From the Worldwide Faith News archives

Religious givers also support secular groups: survey

From NewsDesk <NewsDesk@UMCOM.ORG>
Date Fri, 28 Jun 2002 11:14:24 -0500

June 28, 2002   News media contact: Linda Bloom7(212) 870-38037New York

NOTE: A head-and-shoulders photograph of the Rev. Robert Edgar is available
at online.

NEW YORK (UMNS) - People who give money to religious congregations are more
likely to give to secular organizations than those who do not contribute to
a church, synagogue or mosque.

That's the finding of a report on faith and charitable giving released
during a June 27 briefing by the National Council of Churches and
Independent Sector, a nonprofit coalition of more than 700 national
organizations, foundations and corporate philanthropy programs.

The Rev. Robert Edgar, a United Methodist pastor and the NCC's chief
executive, said the report confirms "a deep-rooted commitment on the part of
people of faith" to give their money, time and talent not only to their own
religious traditions but also to other organizations.

In the survey, "Faith & Philanthropy: The Connection Between Charitable
Behavior and Giving to Religion," 4,216 American adults were interviewed
about their volunteering habits during the past year and their household
giving during 2000.

Christopher Toppe, a senior analyst with Independent Sector, noted that the
survey defined giving to religion to include only houses of worship and that
church-based social service organizations were categorized under secular
organizations that work in such areas as health, education, youth
development and the environment. Because of that categorization, he added,
the amount of religious giving was probably underestimated.

Of the households surveyed that participated in all categories of charitable
giving, 58.9 percent gave to both religious congregations and secular
organizations, 31.4 percent gave to secular organizations only and 9.7
percent gave to religious congregations only. When limited to households
giving to religious congregations, 85 percent of those donors gave to
secular organizations as well. 

Survey respondents who gave to both religious and secular groups also tended
to give the most money, averaging $2,247 annually per household. "They are
the most generous by far," Toppe said.

Giving to one category does not diminish giving to the other, the report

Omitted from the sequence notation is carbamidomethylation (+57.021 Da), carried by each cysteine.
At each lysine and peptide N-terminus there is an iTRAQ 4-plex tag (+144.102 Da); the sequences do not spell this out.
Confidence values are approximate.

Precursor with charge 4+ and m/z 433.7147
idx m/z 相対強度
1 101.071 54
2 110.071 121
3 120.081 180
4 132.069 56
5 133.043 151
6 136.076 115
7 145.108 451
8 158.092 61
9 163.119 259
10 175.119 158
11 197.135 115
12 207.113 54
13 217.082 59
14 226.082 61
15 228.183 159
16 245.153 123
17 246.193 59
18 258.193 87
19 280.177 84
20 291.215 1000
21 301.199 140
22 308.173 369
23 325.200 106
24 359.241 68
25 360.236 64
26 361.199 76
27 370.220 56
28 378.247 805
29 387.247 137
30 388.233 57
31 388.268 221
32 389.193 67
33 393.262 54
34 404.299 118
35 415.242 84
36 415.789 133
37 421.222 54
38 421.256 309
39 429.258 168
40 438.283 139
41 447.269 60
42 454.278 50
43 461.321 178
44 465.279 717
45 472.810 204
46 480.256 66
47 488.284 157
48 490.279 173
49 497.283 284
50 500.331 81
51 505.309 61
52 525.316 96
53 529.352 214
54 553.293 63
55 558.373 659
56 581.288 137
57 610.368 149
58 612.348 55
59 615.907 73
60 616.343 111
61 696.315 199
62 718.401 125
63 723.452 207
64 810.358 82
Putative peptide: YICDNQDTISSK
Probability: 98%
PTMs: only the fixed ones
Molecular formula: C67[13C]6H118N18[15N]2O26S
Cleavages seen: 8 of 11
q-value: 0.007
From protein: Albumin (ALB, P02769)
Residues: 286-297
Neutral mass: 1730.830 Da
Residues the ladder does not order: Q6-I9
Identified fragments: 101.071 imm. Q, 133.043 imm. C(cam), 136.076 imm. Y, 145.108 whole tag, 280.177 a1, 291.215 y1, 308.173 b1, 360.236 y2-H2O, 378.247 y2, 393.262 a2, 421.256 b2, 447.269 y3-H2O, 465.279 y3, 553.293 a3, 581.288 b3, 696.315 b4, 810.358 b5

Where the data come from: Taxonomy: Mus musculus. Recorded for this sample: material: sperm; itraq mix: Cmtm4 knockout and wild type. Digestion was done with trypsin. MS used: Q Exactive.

found, and in some cases, the support of secular organizations by givers to
religious congregations "is dramatic," he pointed out. For example, those
givers are much more supportive of education and adult recreation groups
than those contributing only to secular organizations.

The survey also showed that people who volunteer with both religious
congregations and secular organizations give more time than those who only
volunteer in one category.

"The amount of time that people give to secular (organizations) does not
take away from the amount of time they give to the church," Toppe said.

The Rev. Eileen Lindner, an NCC executive and editor of the Yearbook of
American and Canadian Churches, noted that the Faith and Philanthropy report
"corroborates and extends" what people in religious communities already have
observed. Religiously connected givers have both the discipline and
motivation to contribute, she said.

Harris Wofford, founder of the Peace Corps and former U.S. senator from
Pennsylvania, told briefing participants that the report "cries out for more
action." He serves as chairman of an organization called "America's Promise:
The Alliance for Youth."

Wofford pointed out that there remains a "great gap" to close between the
promises of a good life for all Americans and the reality of life here. The
survey suggests that religious congregations are a first base of support to
help close that gap, he said.

"Most people volunteer because they are asked," he continued. "The big
challenge for us ... is how to make the 'ask' better."

The Rev. Wilson Goode Sr., a Baptist minister and former mayor of
Philadelphia, agreed that religious congregations are a major source of
volunteers. He is involved in a program attempting to find mentors for
children whose parents are incarcerated, and he described the success he has
had in getting volunteer support from Philadelphia churches.
Brent Blackwelder, president of Friends of the Earth, said that he has had
success in working with religious congregations on environmental issues.
"They are the most dedicated, concerned people," he noted about the
religious volunteers. "They are interested in a broad range of issues."

More information about the Faith and Philanthropy report is available online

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United Methodist News Service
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